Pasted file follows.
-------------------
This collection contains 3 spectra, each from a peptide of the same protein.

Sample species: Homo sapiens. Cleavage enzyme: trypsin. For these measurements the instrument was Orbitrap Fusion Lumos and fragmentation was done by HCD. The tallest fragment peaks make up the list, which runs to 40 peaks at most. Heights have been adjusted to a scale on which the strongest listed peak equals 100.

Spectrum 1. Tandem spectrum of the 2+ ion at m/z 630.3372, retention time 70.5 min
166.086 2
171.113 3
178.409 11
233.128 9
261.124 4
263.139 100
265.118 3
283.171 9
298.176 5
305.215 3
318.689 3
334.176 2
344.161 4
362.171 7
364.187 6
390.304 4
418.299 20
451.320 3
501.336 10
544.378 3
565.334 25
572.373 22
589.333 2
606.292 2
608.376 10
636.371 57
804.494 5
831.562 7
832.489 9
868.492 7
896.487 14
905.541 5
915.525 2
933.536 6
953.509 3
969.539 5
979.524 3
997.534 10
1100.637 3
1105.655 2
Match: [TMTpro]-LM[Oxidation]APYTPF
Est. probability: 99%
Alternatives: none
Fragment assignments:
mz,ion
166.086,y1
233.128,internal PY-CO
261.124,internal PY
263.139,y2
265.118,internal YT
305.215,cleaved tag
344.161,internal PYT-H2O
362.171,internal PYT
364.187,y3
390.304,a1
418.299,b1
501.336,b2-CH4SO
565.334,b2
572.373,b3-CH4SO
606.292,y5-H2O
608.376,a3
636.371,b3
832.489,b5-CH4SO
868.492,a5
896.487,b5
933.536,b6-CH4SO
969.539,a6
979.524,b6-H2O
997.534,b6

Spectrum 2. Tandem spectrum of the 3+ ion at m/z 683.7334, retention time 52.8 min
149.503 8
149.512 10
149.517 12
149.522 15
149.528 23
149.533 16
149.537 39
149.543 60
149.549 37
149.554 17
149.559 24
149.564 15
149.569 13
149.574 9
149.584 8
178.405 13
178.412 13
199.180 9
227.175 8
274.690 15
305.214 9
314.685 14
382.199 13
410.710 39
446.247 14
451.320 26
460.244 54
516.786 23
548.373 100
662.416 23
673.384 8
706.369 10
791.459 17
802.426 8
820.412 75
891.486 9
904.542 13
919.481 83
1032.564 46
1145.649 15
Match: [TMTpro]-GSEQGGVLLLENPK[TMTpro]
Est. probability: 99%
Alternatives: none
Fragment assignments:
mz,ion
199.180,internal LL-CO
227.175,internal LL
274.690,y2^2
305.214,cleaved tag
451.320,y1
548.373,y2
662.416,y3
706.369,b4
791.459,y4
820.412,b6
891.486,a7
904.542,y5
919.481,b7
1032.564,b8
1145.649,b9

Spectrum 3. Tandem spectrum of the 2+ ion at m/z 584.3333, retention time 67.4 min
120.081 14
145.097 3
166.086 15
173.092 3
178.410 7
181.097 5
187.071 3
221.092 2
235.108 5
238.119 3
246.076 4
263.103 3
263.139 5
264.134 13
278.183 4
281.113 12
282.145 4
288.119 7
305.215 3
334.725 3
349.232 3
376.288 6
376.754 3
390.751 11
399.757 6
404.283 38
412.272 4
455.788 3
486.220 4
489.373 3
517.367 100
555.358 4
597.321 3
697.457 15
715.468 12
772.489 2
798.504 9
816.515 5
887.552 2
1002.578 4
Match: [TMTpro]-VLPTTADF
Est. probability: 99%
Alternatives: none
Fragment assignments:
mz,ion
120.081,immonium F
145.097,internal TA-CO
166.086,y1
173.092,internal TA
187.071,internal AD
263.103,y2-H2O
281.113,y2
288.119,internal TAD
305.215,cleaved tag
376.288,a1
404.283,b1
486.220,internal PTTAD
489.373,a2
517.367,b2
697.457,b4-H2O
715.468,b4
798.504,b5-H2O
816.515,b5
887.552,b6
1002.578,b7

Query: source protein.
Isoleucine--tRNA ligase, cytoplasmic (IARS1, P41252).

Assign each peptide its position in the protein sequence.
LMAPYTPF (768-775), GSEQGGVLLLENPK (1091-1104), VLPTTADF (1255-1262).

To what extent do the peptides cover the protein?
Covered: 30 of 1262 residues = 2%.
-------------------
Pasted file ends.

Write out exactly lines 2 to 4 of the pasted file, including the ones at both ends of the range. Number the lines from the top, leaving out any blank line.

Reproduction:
Sample species: Homo sapiens. Cleavage enzyme: trypsin. For these measurements the instrument was Orbitrap Fusion Lumos and fragmentation was done by HCD. The tallest fragment peaks make up the list, which runs to 40 peaks at most. Heights have been adjusted to a scale on which the strongest listed peak equals 100.

Spectrum 1. Tandem spectrum of the 2+ ion at m/z 630.3372, retention time 70.5 min
166.086 2